"Only when lions have historians will hunters cease being heroes."
-- African Proverb
Carter Godwin Woodson has been called the father of Black History Month. Woodson (1875-1950), the son of former slaves James and Eliza (Riddle) Woodson, was born on a small farm in New Canton, Va. From an early age he possessed an unquenchable thirst for learning and understood the importance of gaining a proper education when striving to secure and make the most out of one's divine right of freedom. Although he did not begin his formal education until he was 20 years old, when he could, Woodson attended the local school and eventually went to Berea College in Kentucky. Ultimately, he obtained a B.A. from the University of Chicago in 1907. In 1908 he attended Sorbonne University in Paris where he became fluent in French. Woodson received a Ph.D. in History from Harvard University in 1912, becoming only the second African American to earn such a degree. (The first was W. E. B. DuBois.) He taught briefly and held educational administrative posts in the Philippines, at Howard University (where he was dean of the School of Liberal Arts), and at West Virginia State College.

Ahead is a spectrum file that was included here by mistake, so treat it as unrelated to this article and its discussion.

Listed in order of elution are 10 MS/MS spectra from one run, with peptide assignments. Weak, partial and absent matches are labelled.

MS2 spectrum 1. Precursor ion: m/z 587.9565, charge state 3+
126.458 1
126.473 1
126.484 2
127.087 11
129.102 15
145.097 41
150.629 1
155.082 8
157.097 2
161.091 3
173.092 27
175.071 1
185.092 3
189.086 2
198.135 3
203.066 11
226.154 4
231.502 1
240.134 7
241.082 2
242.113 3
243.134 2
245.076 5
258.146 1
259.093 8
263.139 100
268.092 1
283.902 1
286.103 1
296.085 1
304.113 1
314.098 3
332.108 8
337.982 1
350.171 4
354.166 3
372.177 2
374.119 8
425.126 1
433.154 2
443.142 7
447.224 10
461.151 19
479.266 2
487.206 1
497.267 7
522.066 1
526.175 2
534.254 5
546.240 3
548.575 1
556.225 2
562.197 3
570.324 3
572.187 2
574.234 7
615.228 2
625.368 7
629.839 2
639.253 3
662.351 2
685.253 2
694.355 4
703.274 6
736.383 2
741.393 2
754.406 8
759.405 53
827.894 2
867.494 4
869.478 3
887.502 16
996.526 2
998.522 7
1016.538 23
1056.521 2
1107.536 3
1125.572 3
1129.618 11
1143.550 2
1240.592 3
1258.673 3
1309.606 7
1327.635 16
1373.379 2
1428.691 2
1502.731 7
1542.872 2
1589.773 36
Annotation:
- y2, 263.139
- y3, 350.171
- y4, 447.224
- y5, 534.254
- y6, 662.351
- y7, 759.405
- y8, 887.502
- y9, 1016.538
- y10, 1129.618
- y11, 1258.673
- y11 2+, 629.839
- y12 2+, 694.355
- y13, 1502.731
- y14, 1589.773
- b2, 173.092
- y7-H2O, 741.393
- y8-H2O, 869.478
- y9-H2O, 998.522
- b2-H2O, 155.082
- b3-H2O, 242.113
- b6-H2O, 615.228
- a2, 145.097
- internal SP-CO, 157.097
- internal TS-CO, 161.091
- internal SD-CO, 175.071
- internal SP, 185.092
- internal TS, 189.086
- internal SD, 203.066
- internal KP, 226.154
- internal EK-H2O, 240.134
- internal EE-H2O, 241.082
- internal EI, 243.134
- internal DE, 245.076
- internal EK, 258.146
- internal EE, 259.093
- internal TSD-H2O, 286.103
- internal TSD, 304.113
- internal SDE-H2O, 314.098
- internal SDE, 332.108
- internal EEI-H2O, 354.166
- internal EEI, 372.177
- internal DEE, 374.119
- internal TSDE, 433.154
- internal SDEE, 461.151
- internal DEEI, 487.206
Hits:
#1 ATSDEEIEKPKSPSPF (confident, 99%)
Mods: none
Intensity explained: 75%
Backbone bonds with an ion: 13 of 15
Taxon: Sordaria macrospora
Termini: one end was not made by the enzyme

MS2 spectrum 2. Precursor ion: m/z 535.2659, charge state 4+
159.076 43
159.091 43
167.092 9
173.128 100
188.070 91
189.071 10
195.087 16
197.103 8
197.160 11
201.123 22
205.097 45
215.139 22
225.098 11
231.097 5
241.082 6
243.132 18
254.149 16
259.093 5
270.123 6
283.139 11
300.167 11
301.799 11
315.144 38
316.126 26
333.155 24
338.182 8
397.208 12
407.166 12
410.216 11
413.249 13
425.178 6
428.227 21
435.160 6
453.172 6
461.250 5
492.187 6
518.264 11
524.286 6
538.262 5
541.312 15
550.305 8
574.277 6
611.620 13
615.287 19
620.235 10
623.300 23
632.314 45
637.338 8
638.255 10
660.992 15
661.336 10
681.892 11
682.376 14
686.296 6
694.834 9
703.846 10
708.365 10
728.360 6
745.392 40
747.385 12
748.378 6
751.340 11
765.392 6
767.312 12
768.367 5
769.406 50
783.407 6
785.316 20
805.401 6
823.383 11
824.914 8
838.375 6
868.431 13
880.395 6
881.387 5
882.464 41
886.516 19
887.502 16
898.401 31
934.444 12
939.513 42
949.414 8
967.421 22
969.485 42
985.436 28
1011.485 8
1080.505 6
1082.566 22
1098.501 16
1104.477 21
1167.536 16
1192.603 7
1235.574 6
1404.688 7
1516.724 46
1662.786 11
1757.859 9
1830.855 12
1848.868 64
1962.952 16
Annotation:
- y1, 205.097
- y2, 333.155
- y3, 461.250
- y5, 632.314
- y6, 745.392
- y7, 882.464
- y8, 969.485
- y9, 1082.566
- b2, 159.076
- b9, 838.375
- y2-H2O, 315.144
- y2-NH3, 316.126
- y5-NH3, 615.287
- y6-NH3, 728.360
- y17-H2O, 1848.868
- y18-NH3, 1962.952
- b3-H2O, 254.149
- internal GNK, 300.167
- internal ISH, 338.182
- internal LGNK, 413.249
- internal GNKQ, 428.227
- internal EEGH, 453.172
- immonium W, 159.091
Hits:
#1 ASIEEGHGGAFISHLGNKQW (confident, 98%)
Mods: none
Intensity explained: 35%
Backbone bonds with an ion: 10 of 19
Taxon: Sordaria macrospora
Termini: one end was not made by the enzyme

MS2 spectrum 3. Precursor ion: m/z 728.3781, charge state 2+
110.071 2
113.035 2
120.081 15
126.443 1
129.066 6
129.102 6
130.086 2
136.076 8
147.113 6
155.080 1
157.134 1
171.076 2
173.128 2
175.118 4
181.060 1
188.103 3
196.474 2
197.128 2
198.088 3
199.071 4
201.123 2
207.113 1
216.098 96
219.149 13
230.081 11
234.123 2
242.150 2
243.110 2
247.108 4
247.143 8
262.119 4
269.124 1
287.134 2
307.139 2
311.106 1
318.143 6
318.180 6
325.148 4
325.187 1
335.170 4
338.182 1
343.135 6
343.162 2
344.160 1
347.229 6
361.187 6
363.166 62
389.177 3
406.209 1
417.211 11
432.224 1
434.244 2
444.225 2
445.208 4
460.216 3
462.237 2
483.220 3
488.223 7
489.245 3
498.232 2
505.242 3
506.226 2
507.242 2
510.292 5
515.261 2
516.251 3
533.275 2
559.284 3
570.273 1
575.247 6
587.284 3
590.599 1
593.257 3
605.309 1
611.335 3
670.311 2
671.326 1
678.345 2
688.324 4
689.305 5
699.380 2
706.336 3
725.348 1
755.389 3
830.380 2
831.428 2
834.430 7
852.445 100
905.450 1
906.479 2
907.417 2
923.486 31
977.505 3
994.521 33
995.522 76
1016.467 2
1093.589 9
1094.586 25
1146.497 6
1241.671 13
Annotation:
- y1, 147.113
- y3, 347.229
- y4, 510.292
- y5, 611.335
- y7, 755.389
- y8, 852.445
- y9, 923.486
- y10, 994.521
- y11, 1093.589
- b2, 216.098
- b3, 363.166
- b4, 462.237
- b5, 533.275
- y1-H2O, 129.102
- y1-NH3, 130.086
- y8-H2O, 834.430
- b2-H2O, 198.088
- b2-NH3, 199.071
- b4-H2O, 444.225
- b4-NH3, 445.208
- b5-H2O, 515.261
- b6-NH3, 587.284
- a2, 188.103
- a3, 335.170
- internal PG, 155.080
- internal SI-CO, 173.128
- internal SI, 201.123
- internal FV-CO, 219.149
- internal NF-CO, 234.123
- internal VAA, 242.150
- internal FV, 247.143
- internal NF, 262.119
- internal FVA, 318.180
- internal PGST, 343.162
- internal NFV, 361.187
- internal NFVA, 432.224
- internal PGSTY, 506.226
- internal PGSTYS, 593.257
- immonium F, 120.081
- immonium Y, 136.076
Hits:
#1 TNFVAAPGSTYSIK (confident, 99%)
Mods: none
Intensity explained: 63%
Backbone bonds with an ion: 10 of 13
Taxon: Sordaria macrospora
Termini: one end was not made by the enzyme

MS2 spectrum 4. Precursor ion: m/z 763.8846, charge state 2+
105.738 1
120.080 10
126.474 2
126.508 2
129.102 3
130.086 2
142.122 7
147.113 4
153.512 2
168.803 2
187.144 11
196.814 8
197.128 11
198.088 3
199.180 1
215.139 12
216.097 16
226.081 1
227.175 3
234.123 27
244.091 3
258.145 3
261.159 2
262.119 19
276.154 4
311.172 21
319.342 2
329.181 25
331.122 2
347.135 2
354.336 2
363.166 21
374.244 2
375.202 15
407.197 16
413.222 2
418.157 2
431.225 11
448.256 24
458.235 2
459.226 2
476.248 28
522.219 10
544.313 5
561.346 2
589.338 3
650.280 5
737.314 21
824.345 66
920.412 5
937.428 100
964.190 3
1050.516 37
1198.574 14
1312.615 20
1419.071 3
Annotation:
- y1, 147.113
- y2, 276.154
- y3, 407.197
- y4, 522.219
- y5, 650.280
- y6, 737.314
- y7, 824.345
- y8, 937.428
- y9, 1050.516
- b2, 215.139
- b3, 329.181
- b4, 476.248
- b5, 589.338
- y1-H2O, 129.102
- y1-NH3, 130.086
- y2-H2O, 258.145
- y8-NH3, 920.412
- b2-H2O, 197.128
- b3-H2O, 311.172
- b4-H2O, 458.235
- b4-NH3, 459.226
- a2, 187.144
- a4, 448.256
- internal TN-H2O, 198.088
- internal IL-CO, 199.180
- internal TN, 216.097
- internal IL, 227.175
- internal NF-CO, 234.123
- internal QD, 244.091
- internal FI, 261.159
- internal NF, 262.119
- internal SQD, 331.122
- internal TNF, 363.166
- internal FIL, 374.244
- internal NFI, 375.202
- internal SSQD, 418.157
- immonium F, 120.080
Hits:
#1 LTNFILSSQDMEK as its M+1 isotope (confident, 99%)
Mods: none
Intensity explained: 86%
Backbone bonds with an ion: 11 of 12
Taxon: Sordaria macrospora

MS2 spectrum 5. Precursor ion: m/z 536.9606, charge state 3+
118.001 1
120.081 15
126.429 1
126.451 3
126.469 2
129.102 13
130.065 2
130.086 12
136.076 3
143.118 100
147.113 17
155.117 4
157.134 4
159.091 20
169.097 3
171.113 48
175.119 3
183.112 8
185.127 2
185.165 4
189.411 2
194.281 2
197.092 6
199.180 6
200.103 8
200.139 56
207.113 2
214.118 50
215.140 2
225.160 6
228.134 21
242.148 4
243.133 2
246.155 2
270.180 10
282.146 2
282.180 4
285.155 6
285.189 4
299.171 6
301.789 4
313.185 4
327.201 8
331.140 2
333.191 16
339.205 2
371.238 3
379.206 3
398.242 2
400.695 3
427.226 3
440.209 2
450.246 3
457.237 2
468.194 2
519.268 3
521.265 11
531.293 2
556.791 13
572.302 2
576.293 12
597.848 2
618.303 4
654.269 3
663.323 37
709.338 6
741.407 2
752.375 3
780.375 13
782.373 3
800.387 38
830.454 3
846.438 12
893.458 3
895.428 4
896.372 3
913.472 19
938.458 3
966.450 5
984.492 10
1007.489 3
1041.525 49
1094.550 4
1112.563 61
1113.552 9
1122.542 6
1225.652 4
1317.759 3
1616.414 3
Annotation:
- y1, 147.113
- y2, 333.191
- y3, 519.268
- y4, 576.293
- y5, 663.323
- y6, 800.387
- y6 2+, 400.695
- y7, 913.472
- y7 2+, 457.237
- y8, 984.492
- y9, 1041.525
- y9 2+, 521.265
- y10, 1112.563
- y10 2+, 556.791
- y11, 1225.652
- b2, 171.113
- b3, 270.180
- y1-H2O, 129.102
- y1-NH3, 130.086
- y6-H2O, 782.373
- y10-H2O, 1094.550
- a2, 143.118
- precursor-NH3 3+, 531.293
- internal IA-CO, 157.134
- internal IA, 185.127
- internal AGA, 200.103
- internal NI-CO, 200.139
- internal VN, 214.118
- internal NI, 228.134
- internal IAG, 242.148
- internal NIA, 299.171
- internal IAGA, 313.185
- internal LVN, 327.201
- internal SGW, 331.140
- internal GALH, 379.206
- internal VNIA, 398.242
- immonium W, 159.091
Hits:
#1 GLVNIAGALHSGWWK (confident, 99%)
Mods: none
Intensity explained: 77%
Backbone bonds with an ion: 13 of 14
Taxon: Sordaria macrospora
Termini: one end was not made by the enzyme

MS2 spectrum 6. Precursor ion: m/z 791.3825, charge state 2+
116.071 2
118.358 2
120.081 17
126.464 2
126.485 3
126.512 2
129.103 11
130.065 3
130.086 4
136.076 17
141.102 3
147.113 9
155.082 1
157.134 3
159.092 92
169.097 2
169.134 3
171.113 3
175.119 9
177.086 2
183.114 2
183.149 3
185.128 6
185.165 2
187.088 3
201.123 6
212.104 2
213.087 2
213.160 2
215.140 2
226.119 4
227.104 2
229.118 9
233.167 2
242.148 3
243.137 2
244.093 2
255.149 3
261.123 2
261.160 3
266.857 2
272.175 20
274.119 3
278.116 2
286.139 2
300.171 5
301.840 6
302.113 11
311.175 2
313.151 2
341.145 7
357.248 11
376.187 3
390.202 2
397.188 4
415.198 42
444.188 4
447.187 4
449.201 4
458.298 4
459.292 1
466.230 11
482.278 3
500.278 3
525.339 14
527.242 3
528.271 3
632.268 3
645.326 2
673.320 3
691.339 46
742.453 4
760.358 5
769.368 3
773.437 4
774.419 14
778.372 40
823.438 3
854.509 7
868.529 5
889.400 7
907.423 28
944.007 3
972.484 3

In 1926 Woodson initiated the annual February observance of Negro History Week. He chose February for the observance because February 12 is Abraham Lincoln's birthday, and February 14 the accepted birthday of Frederick Douglass. By the 1970s, Negro History Week had expanded to become Black History Month.
Today, it is clear that blacks have significantly impacted the development of the social, political and economic structures of the United States and the world. The Regent University community is continuing Woodson's tradition of disseminating information about black life, history and culture to the global community by presenting Black Heritage Month programming the entire month of February.